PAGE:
NEW YORK — The New York City police department on Monday began a long-awaited public examination of the sidewalk confrontation five summers ago that left an unarmed black man dead and his pleas of "I can't breathe" resonating as a rallying cry against police brutality.
The start of Officer Daniel Pantaleo's long-delayed disciplinary trial sparked protests and evoked emotional reactions from Eric Garner's family as a bystander's video of the confrontation was played in the hearing room.
A police watchdog agency says the video shows Pantaleo ignoring his training and using brutal, lethal force that led to Garner going into cardiac arrest. Pantaleo's lawyer and the powerful police union say he used a technique that is taught by the department and that he's being made to be a scapegoat in a politically charged atmosphere.
"His last words, 'I can't breathe,' tell you who caused his death," Civilian Complaint Review Board lawyer Jonathan Fogel said in an opening statement.
Pantaleo's lawyer, Stuart London, countered that the video shows the officer using an approved technique known as a "seat-belt hold" to restrain Garner. He said Pantaleo is seen pulling Garner to the ground because he feared he and the 350-pound Garner would crash through a plate-glass window as they struggled against a Staten Island storefront.
Pantaleo, 33, has been on desk duty since Garner's death. He could face penalties ranging from the loss of vacation days to firing if he is found to have violated department rules. He denies wrongdoing and does not face criminal charges.
A grand jury that examined Garner's death declined to bring criminal charges against any of the officers involved. A U.S. Justice Department investigation into possible civil rights charges against Pantaleo stalled.
The police department's disciplinary process plays out like a trial before an administrative judge, the NYPD's Deputy Commissioner for Trials, but the purpose is to determine whether Pantaleo violated department rules. A final decision on what punishment, if any, he faces would be determined by Police Commissioner James O'Neill.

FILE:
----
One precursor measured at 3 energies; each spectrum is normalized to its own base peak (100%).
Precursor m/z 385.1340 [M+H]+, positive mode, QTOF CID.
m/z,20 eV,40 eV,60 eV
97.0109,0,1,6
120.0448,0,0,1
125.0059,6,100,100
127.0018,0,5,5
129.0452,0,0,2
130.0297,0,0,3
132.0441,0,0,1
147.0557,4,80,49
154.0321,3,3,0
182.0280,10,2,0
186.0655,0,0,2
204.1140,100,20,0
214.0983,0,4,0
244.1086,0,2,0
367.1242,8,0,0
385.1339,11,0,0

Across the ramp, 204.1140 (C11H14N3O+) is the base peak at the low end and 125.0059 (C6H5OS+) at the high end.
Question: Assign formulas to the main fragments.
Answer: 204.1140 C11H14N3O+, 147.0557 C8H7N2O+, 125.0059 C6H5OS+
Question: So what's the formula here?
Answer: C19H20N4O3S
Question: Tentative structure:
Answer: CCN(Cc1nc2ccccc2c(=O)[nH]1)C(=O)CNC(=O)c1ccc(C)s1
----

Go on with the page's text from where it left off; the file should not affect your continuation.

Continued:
Ramsey Orta, a friend of Garner's who shot the video of the confrontation, was the first witness to testify, appearing via video from a state prison where he's serving a four-year sentence for gun and drug possession.
Orta, 27, conceded during cross-examination that Pantaleo's arm wasn't around Garner's neck when he uttered, "I can't breathe."
"We know he wasn't choked out because he is speaking," London said, calling it a common misconception that the phrase was uttered when the officer's hands or arms were around Garner's neck. Garner made the plea when officers were trying to handcuff him, London said.
Eric Garner's sister, Ellisha Garner, left the courtroom wailing as video was played of the arrest that led to his death. Garner's mother, Gwen Carr, also left, accompanied by activist Rev. Al Sharpton.
Back in the courtroom later, Ellisha looked away and pressed her fingers into her ears to block the sound as the video was played again.
Pantaleo, wearing a gray suit, sat quietly throughout the proceeding.
"There are a lot of mixed emotions," Ellisha Garner said afterward.
About 100 people marched from City Hall to police headquarters in lower Manhattan as the trial began. Another protest briefly stopped traffic during the morning rush hour on Manhattan's FDR Drive. A smaller group chanting "Fire Pantaleo" tried to drown out Pat Lynch, the president of the Police Benevolent Association, as he spoke to reporters outside.
Pantaleo's administrative trial is open to the public, but space was tight. Reporters from major news outlets were left outside, along with some activists and others looking to get a glimpse of the proceedings. The police department won't allow video, photos or even a sketch artist.
Two police officials who were involved in an internal affairs investigation of Garner's death testified that their investigation found Pantaleo likely violated department rules and that a request for disciplinary charges was made in January 2015.
The police department put the disciplinary matter on hold while federal law enforcement investigated a possible civil rights case against Pantaleo. The department decided to move forward with the discipline case last year. The Justice Department has until July to file charges.
Orta, in his testimony, backed off a claim he made to internal affairs investigators two days after Garner's death that Pantaleo had his knee on Garner's back for five to 10 seconds. The video showed it was not on his back.
Pantaleo's lawyer, Stuart London, tried poking more holes in Orta's credibility by pointing to his criminal record and what Orta said was $10,000 to $15,000 he's earned in royalties on the video.
Orta helped London by saying he didn't actually commit some of the crimes he's locked up for. London asked if that meant he lied to the judge when he pleaded guilty.
"Does the oath mean anything to you?" London asked.
"No," Orta said.
Later, under questioning by review board lawyer Suzanne O'Hare, Orta said he was telling the truth about what happened to Garner.
"It's fair to say your cell phone video is not lying under oath," O'Hare added.